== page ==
By Anna Lynn Spitzer
12.02.05 – Red Tide, experienced first-hand this summer by Southern California beachgoers, is a neurotoxin-producing algae that is potentially fatal to humans when ingested. The condition requires that seafood be shipped to the Midwest where it undergoes a complicated extraction protocol to ensure safe consumption. Red Tide costs the U.S. an estimated $40 million to $100 million a year, according to ScienCentral News.
“If we could make a relatively inexpensive material that recognizes one of these toxins, we could develop a diagnostic to determine the toxicity level present in foods,” suggests Kenneth Shea, UCI professor of chemistry.
Shea and Abraham Lee, professor of biomedical engineering, are working to develop such materials. The UCI pair, one of four winners of the Calit2 Nicholas Foundation Award for Cross-Disciplinary Research, is using their funds to develop a method of synthesizing plastic monoclonal antibodies that perform the same function as natural antibodies: recognition of foreign molecules.
In addition to determining toxin levels in seafood, there are plenty of applications for monoclonal antibodies including chemical sensors, biomedical diagnostics and compound purification. “The army is interested in sensors that are capable of detecting the presence of chemical warfare agents,” says Shea. “This requires recognizing the threatening molecule rapidly and efficiently using synthetic, robust materials instead of proteins or antibodies which are rather sensitive.”
The goal is to develop antibodies and proteins out of synthetic polymers vigorous enough to function in organic solvents, at various temperatures and in an assortment of extreme environments – unlike natural antibodies, which are comfortable only in water with a neutral pH.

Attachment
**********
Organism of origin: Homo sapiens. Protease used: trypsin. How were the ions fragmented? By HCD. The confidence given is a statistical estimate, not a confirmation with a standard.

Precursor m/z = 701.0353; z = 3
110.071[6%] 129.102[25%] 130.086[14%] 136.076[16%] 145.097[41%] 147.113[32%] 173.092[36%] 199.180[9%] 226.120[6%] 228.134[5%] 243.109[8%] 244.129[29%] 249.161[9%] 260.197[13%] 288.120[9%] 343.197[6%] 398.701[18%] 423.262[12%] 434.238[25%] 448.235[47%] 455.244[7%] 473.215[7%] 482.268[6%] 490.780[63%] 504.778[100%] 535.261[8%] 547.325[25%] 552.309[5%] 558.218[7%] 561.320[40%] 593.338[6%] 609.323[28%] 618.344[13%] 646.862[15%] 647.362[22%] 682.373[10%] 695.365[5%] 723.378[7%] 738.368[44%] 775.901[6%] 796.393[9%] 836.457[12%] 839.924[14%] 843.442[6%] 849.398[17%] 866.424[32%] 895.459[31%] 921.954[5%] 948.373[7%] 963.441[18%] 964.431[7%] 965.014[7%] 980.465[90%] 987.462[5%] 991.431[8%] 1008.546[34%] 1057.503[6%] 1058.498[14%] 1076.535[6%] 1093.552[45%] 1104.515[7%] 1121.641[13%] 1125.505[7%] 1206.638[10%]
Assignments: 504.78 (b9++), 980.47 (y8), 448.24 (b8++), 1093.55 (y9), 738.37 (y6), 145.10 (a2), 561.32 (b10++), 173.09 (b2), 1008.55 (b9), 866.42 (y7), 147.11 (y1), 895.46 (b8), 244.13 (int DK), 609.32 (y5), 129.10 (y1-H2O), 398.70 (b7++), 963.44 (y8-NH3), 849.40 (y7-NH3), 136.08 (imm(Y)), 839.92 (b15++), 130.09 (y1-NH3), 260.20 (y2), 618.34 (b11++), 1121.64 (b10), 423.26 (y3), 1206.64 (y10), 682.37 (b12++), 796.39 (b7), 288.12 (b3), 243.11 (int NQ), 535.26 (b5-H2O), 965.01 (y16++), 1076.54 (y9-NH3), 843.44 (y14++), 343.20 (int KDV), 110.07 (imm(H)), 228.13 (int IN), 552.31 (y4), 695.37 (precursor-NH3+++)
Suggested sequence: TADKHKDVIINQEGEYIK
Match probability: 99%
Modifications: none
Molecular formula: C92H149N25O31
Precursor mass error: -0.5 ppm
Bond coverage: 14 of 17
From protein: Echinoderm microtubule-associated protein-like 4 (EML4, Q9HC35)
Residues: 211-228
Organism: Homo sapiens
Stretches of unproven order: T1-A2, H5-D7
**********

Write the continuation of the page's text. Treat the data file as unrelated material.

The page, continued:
“We want to make materials – that we can produce in large quantities in a relatively straightforward way – that you can put on a hot plate and heat to 100 degrees without changing their functions,” explains Shea.
He has already developed a method for creating polyclonal antibodies, those that will recognize a wide range of molecules. Creating pure monoclonal antibodies that will recognize only one specific molecule is more difficult. One approach is to reduce the synthetic antibodies to the size of a large protein and then employ affinity chromatography, a technique used to separate proteins. By covering the surface of a column with the desired binding molecule and running a mixture of antibodies down the column, the antibodies with a high attraction for the specific molecule attach to the column while the rest flow through. The high-affinity antibodies can then be released by a change in the pH and collected.
A Complete Manufacturing Platform
It is not a simple task, however, to mass-produce uniform sub-micron size particles and put them through a separation technique. Enter Lee and his research on microfluidic devices. “The device allows you to control the formation of small particles that are more mimicking of a true antibody,” says Lee.
Using nanojet droplet synthesis, a microfluidic device can produce streams of perfectly uniform, sub-micron-size droplets, each containing a catalyst, a template molecule and monomers that will polymerize into the antibody. The droplets will flow down a microchannel where a UV light source will induce the polymerization reaction, turning the droplets into solid particles. The particles will then move through a series of switchbacks with walls coated with the target-binding molecule, stopping the particles with a high affinity. With this process, microfluidic devices will act as complete manufacturing platforms, simplifying the creation of synthetic monoclonal antibodies.
New Field Emerges
According to Shea and Lee, their cross-discipline collaboration looks to be long-term. “This is a major effort and this award has allowed us to begin all of the necessary steps in this complicated process, Shea says.” The process includes obtaining preliminary findings that lend credibility to their hypothesis in order to obtain funding from organizations such as the National Institutes of Health. “The Nicholas Foundation has provided the seed money,” remarks Shea, a sum of $80,000 that has allowed them to begin proving that it is possible to make uniform, sub-micron size particles.
The researchers see promise and possibility in the project. “We’re pretty excited to be opening up a new field,” states Lee. “Once we have our first successes, we anticipate many new research directions based on this technology as other scientists join in.”